How to hone verbal communication skills: Get into the habit of talking to new people, picking up the phone instead of texting or emailing, and chatting to people you come across in day to day life. Learn to ask questions and find out new things about other people. Show genuine interest in their ideas and beliefs.

5. You’re a team player

Are you regularly active in a team sport, community projects or have a big family? If so, you’re likely to possess true teamwork skills – you know your own and everyone else’s strengths and you work together strategically to utilise them.

How to hone teamwork skills: Learn how to work cohesively with others by engaging in group activities for things you’re interested in, such as working at a community garden, joining a sports team to getting a group of friends together to make a short film.

6. You love lists

Admit it… you love a good to-do list, and nothing excites you more than new pens and neatly organised folders. Yes, you might be slightly addicted to stationery but you’re also in possession of a much-needed workplace skill: organisation. Organisation is vital for productivity and teamwork as it ensures projects are managed efficiently, deadlines are met and reports are signed off.

How to hone organisation skills: Create processes to organise your life. Tackle tasks you’ve put off, like filing bank statements, and approach them as you would do if it were required by you in the office. Identify the tough tasks in front of you and complete the difficult or uninteresting ones early on. Think about creating processes that others could adopt.

7. You feel things deeply

Do you see other people’s point of view easily and are you open to their ideas? What about when someone shares their feelings with you? Do you find it easy to relate and put yourself in their shoes? If you’ve answered yes, then you’re very likely to have strong empathy skills – an essential trait for managing others and for delivering outstanding customer service.

How to hone empathy skills: Identify someone you disagree with and try to understand their perspective. What has informed their decision and how does that differ to how your views were formed. Seeing the big picture may help you understand a better perspective or convince someone that your view is more reasonable. Tailor your response accordingly and see how they react. This is especially worth practicing if you tend to judge or leap to conclusions easily.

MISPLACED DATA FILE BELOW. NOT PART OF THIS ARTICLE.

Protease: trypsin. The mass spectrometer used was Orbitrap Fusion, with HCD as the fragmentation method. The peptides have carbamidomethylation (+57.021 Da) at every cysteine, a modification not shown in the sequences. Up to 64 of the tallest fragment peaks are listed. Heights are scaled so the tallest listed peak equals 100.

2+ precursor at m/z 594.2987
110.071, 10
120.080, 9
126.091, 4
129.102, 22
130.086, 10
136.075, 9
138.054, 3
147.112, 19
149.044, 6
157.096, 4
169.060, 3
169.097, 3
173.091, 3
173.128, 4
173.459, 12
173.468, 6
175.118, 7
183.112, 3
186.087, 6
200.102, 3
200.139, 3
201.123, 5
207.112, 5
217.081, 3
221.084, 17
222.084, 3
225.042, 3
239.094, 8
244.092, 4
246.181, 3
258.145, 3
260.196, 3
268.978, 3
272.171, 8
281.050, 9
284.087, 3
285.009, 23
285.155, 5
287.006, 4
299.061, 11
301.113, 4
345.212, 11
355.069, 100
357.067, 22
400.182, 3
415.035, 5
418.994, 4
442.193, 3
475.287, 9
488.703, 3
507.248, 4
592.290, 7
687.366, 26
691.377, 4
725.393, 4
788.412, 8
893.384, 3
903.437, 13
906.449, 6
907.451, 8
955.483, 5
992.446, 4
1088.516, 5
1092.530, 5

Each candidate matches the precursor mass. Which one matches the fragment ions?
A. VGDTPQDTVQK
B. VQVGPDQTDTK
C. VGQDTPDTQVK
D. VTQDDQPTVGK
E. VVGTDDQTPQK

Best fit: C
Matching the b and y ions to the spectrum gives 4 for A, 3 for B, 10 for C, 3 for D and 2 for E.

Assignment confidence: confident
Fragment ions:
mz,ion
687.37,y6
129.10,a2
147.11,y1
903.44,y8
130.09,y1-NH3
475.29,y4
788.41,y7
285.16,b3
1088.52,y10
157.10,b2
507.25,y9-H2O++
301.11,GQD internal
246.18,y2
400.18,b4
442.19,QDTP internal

8. You’re the go-to tech support in your household

If you’re The One for tech support in your family, then you probably already possess a very useful professional skill. Learning new software and operating systems is part of modern professional life, and employers that see a candidate already has a good level of IT proficiency are likely to react positively. Even if the job you’re applying for involves using software you’re not used to, your ability to learn new programmes and methodically tackle problems is very valuable in the workplace.

How to hone tech skills: Don’t rely on other people to set up your computer or phone, instead spend time figuring it out yourself. Even if you struggle with it, think about the different approaches you could take to solve the problem. Finding answers online is a valuable skill that has almost limitless uses, as is maintaining a calm composure when faced with a difficult situation. You could also take courses and upskill in a specific software system that is frequently used in your industry.

UKCBC is a provider of AAT, HND and Honours Degree Programmes with campuses in Central and Greater London. UKCBC delivers Foundation Certificate in Accounting, Advanced Diploma in Accounting, and Professional Diploma in Accounting qualifications.

Kerrith Britland is Digital Content Editor for UKCBC.